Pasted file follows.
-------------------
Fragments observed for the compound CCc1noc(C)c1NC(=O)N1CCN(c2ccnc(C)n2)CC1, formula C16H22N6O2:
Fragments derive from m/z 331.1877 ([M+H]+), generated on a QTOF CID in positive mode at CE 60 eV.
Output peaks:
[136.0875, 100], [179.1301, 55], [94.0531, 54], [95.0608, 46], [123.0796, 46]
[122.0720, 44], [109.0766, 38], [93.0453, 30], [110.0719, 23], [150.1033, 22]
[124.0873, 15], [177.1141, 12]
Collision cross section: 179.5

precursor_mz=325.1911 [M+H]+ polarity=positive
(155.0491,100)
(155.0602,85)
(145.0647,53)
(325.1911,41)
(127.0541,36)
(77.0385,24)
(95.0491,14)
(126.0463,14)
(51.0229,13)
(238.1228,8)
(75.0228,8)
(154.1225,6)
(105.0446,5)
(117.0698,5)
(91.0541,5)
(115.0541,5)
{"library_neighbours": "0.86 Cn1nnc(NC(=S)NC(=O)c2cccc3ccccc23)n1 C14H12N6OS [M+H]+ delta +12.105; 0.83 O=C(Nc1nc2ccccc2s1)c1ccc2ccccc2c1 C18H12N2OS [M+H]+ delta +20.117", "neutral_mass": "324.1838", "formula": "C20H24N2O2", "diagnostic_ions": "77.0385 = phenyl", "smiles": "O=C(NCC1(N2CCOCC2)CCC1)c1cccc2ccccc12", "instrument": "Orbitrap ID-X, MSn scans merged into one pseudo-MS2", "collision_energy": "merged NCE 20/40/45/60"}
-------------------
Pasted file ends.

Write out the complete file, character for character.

Fragments observed for the compound CCc1noc(C)c1NC(=O)N1CCN(c2ccnc(C)n2)CC1, formula C16H22N6O2:
Fragments derive from m/z 331.1877 ([M+H]+), generated on a QTOF CID in positive mode at CE 60 eV.
Output peaks:
[136.0875, 100], [179.1301, 55], [94.0531, 54], [95.0608, 46], [123.0796, 46]
[122.0720, 44], [109.0766, 38], [93.0453, 30], [110.0719, 23], [150.1033, 22]
[124.0873, 15], [177.1141, 12]
Collision cross section: 179.5

precursor_mz=325.1911 [M+H]+ polarity=positive
(155.0491,100)
(155.0602,85)
(145.0647,53)
(325.1911,41)
(127.0541,36)
(77.0385,24)
(95.0491,14)
(126.0463,14)
(51.0229,13)
(238.1228,8)
(75.0228,8)
(154.1225,6)
(105.0446,5)
(117.0698,5)
(91.0541,5)
(115.0541,5)
{"library_neighbours": "0.86 Cn1nnc(NC(=S)NC(=O)c2cccc3ccccc23)n1 C14H12N6OS [M+H]+ delta +12.105; 0.83 O=C(Nc1nc2ccccc2s1)c1ccc2ccccc2c1 C18H12N2OS [M+H]+ delta +20.117", "neutral_mass": "324.1838", "formula": "C20H24N2O2", "diagnostic_ions": "77.0385 = phenyl", "smiles": "O=C(NCC1(N2CCOCC2)CCC1)c1cccc2ccccc12", "instrument": "Orbitrap ID-X, MSn scans merged into one pseudo-MS2", "collision_energy": "merged NCE 20/40/45/60"}